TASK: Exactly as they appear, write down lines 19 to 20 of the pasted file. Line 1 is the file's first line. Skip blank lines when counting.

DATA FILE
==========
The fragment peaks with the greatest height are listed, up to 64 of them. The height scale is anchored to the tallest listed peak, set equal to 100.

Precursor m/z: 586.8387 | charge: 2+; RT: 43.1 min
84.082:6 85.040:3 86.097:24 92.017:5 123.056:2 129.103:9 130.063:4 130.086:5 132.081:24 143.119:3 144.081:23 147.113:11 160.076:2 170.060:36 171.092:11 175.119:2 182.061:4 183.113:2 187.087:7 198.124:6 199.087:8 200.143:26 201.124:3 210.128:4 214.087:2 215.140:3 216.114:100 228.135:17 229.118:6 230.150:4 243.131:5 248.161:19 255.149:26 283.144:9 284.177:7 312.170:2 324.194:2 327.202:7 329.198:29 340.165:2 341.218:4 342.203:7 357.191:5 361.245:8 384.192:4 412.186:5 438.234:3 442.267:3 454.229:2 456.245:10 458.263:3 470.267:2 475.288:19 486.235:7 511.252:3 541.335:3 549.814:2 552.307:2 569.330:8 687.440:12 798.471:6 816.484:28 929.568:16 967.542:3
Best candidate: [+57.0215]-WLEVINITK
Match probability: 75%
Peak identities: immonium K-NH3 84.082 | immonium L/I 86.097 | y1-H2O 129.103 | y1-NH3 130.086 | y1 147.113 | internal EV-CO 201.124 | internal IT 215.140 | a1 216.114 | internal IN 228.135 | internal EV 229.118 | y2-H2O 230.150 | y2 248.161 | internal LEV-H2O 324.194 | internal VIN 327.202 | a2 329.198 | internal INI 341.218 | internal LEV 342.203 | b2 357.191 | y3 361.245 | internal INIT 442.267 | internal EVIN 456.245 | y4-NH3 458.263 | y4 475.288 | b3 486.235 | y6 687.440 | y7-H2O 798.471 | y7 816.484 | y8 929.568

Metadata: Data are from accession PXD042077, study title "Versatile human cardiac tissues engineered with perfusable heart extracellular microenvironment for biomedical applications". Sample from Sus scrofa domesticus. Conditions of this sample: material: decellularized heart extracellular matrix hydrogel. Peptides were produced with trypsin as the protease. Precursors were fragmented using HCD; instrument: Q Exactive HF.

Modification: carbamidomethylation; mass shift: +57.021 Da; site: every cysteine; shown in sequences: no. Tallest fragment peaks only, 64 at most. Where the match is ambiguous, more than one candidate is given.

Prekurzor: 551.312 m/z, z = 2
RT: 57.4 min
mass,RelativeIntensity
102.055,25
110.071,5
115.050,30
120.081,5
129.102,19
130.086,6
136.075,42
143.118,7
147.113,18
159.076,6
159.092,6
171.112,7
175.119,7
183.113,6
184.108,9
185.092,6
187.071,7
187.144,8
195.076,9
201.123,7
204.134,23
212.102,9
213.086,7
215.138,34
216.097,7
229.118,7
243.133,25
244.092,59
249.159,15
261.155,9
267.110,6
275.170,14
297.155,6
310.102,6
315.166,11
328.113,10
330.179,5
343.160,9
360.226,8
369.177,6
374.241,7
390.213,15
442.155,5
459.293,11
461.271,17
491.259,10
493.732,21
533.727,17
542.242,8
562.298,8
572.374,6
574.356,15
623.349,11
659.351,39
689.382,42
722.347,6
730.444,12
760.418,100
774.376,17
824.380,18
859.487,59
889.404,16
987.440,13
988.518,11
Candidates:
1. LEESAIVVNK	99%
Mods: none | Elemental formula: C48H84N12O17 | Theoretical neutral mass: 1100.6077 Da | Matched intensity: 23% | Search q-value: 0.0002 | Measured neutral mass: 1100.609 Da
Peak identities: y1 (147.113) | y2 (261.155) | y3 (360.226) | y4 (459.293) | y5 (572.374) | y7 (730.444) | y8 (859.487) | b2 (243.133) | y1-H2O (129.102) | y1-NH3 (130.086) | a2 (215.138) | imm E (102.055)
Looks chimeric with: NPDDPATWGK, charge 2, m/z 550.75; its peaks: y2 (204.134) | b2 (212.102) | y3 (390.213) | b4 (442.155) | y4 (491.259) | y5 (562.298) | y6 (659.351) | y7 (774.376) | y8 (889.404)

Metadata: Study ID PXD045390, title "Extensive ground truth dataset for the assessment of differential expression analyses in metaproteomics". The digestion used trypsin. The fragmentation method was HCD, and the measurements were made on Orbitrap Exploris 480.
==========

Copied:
143.118,7
147.113,18